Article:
Soviet power came as “the wheel of history.” It brought a future that was both inevitable and sublime. Many reasons led sensitive and educated men and women to embrace those incredible, utopian claims of ideology: from the experience of social injustice, racial prejudice, and bigotry under prewar regimes to the indescribably terrible Central European experience of war, occupation, and holocaust. These reasons cannot be summarized or synthesized, for they are not only reasons but motives, drives, compounds of fear and longing, “of eros and of dust”: hunger for power, lust for destruction, vulgar ambition, but also desperate responses to such suffering as the human spirit simply will not acknowledge to be senseless. Literature and biography, rather than philosophy or history, are here the only ladders to Verstehen.18

The more rational part was the hope of emancipatory modernization. In, say, 1948 it was by no means wholly irrational to believe that some version of a Soviet-socialist planned economy could pull most of Eastern Europe out of its historic backwardness and dependency, and, particularly in the case of its developed parts such as the Czech lands or Silesia, even outperform the capitalist economies. Nor was it entirely absurd to imagine that a socialist state could achieve a standard of social justice and “social rights”—universal equal provision of employment, housing, health care, education, and so forth—far superior to the miserable standards of much of prewar Eastern Europe, and perhaps even superior to those achieved in capitalist states.

Up to the mid-1960s it remained possible to believe that something of this was actually happening. Growth rates were high, even allowing for statistical exaggeration. Western scholars wrote seriously about “convergence.” Khrushchev talked publicly of “burying” the West. The Czechoslovak leader Antonín Novotný worried privately about Czechoslovakia’s economic problems of success.19 As for “social rights,” there was already one great, structural inequality—automatically privileged status for the Nomenklatura—but it nonetheless really looked as if there could be jobs, housing, basic health care, and basic schooling for all. A certain rudimentary social security was an indisputable fact. So was the social advancement of a whole generation of workers and particularly peasant children, who found themselves, for the first time, in a modern apartment with running water and inside lavatory, or even in a lace-curtained office, with a potted plant and a plastic Lenin.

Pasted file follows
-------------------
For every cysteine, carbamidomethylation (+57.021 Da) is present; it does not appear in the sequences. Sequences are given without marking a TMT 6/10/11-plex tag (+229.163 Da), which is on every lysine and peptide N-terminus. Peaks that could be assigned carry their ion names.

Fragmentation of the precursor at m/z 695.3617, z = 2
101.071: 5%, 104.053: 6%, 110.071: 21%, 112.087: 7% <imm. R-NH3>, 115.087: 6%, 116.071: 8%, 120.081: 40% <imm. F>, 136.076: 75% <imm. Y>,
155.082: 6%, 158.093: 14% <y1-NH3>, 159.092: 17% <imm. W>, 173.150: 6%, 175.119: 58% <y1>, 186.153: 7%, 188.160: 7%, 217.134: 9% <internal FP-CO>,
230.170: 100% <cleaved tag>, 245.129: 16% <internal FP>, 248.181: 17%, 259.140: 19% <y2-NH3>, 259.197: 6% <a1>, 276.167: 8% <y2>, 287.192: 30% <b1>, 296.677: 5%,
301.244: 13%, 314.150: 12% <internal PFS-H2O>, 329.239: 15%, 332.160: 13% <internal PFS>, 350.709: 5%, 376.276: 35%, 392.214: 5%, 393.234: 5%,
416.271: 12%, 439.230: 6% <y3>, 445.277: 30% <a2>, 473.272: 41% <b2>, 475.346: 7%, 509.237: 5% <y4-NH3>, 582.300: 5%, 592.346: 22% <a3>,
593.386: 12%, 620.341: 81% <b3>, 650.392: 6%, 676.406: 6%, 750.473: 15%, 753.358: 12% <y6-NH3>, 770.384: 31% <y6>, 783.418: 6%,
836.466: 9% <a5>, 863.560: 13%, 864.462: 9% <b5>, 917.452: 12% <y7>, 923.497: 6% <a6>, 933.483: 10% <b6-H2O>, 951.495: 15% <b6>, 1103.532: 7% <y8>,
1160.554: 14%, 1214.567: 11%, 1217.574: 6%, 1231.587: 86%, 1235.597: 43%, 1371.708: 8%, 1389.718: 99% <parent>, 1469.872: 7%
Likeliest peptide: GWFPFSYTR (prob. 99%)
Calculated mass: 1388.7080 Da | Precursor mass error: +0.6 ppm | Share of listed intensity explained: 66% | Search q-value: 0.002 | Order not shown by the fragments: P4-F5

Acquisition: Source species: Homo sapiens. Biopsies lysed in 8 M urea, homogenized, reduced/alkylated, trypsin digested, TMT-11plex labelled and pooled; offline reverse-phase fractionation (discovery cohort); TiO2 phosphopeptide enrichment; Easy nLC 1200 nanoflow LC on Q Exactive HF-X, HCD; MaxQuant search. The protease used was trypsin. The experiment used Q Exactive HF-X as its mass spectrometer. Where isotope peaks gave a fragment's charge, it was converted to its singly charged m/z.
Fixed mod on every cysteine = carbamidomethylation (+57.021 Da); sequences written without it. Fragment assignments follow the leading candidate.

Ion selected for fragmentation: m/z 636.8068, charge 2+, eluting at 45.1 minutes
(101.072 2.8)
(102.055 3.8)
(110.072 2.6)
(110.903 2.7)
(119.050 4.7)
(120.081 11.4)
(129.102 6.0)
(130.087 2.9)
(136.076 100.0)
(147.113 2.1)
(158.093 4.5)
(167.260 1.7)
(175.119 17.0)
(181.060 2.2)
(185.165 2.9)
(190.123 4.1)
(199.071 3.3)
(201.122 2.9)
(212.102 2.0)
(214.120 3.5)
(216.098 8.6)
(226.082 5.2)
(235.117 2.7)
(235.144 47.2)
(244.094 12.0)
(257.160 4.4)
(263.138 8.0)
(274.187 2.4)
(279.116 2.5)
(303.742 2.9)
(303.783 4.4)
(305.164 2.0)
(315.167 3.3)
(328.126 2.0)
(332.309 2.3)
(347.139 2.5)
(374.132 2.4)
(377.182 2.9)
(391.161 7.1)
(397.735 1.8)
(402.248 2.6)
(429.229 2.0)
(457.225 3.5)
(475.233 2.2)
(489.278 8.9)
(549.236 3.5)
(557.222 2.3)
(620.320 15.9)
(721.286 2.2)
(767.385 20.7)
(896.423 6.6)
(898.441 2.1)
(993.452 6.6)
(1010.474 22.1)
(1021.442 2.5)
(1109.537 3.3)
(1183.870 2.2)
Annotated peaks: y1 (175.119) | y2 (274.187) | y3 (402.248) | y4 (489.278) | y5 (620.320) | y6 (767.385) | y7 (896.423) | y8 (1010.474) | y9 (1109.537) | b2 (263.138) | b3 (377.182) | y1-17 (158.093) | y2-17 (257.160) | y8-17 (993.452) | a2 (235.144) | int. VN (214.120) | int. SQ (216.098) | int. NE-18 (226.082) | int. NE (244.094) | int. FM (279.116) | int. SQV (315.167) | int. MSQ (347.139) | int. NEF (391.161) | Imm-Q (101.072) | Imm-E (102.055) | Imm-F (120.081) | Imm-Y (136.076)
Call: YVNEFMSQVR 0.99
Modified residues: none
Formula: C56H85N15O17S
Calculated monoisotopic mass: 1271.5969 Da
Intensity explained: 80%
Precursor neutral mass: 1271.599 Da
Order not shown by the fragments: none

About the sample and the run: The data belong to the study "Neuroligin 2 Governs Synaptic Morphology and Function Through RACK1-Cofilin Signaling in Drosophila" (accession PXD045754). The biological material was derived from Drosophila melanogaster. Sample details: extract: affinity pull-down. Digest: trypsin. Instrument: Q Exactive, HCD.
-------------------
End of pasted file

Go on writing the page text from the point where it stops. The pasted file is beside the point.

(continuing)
But what is there today? Growth rates have slumped since the mid-1970s, with an absolute decline in national product in some years, not only in Poland but also in Hungary and Czechoslovakia. Eastern Europe’s total share of world trade is shrinking. Poland, Hungary, and the GDR are among the world leaders in per capita hard currency debt. 20 The model plants of Stalinist modernization—those Lenin steelworks, Lenin mines, and Lenin shipyards—are now mostly sheer liabilities. Even the most advanced and West German–subsidized GDR has fallen dangerously behind with essential investment, not merely in industrial plant, but in basic infrastructure: roads, railways, waterways, telephone lines, and so forth.

The Soviet Union offers less than before in hidden or open subsidy, and next to nothing in providing a model for economic reform, management techniques, or technology.21 Only by dint of their ties with Western Europe are some of these countries just barely clinging to the coattails of the revolution of high technology that is transforming the industrial West and Far East. The historical reckoning is drastic: “we have lost four decades,” “we are returning to the starting point of 1945–1946.” These are not the judgments of dissidents but almost casual asides from senior members of the government economic reform teams in, respectively, Hungary and Poland. If one considers the added dynamism that West European economies may acquire in the mid-1990s through the completion of the EC internal market, it seems fair to say that—barring radical change—Eastern Europe once again faces the prospect of growing relative backwardness vis-à-vis Western Europe.